Many people in the city – who have a lot of stress

I understand the fact that I have more and more strange encounters in the city as a correlation of these two factors:

Urbanisation and digitisation

On the one hand the constriction caused by the strong influx into the cities, which expresses its dark side particularly in the massive housing shortage – on the other hand a general uncertainty due to the digitalization of jobs and living environments.

Social life, which is increasingly digitalised and is creating a new way of communicating and bonding.

This is a departure into a new world in which people first have to find a new orientation – in all areas of life. I am convinced that not everyone is up to the challenge. For example, historian Yuval Noah Harari assumes that technological progress will produce a “class of the useless”.

I see digitalisation as a crisis. Full of danger, but also full of possibilities. Yes, for me there is even the possibility of a new world order – even a just one.

I’m an optimist.

I am interested in the stories of these people who have dropped out of conformist behavior

You are not yet in the overcrowded psychiatric institutions of our country. No, they are in our environment and move between us. None of the contemporaries has yet felt called upon to call the police and have a compulsory hospitalization carried out. A glance is still enough to draw the line.

I am interested in the stories of these people. For me, they are the key to what is “normal” in this time of upheaval and transition to the digital world.

In analogy to Norbert Elias and his studies on the process of civilization, I think that the consideration of what is considered non-conformist provides insight into what is conformist. And even more so, what are the great challenges in social interaction today.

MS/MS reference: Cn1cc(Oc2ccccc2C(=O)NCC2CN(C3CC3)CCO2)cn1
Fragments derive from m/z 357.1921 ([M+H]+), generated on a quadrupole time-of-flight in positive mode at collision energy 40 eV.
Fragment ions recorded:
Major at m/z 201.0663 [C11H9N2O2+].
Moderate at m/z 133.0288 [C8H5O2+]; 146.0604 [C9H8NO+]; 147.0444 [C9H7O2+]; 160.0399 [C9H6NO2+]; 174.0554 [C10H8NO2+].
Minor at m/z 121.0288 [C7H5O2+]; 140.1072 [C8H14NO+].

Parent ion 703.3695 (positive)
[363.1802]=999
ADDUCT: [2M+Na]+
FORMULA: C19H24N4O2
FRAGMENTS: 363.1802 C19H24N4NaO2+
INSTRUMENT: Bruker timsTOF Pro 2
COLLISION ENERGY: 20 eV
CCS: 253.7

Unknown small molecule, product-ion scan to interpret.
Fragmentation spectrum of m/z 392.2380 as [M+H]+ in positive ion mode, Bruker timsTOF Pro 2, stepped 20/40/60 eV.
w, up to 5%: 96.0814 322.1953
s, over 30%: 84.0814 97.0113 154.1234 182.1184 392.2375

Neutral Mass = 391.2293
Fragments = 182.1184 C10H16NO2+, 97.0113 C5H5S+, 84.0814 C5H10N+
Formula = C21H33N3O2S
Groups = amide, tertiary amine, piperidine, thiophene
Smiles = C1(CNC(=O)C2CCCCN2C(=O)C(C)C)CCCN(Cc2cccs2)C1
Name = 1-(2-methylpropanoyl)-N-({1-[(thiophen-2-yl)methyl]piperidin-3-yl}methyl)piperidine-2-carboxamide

At that time Elias studied etiquette books to understand what Usos was in society. For example, if it said, “Don’t wipe your mouth with the tablecloth,” it was an indicator for him that people did so at the table.

Understanding the conspicuous in order to grasp the “new normality

Normality is not universally valid – imagine if you were to catapult people into a subway of today with a time machine from 1975. How would they feel about all those fellow travellers who are absorbed in their small devices?

The very fact that there were cultures where it was common practice to make human sacrifices makes it clear how much a culture’s norms and values can change.

Everyone has their own pace of change and adaptation, not everyone keeps pace with change.

So I would like to ask the strange ones: “How did this happen? What have you experienced, why are you acting so different?”

A mixture of time pressure and cowardice has so far kept me from doing so.

But not for long. After all, as a collector of utopias, I have set myself the goal of collecting utopias and stories from people.

The stories of the strange ones belong to it, as well as the statements of decision-makers and opinion leaders from all areas of social and societal life.

I have lots of theses, but not a single answer. And I may never find one. But at least I’ll have tried.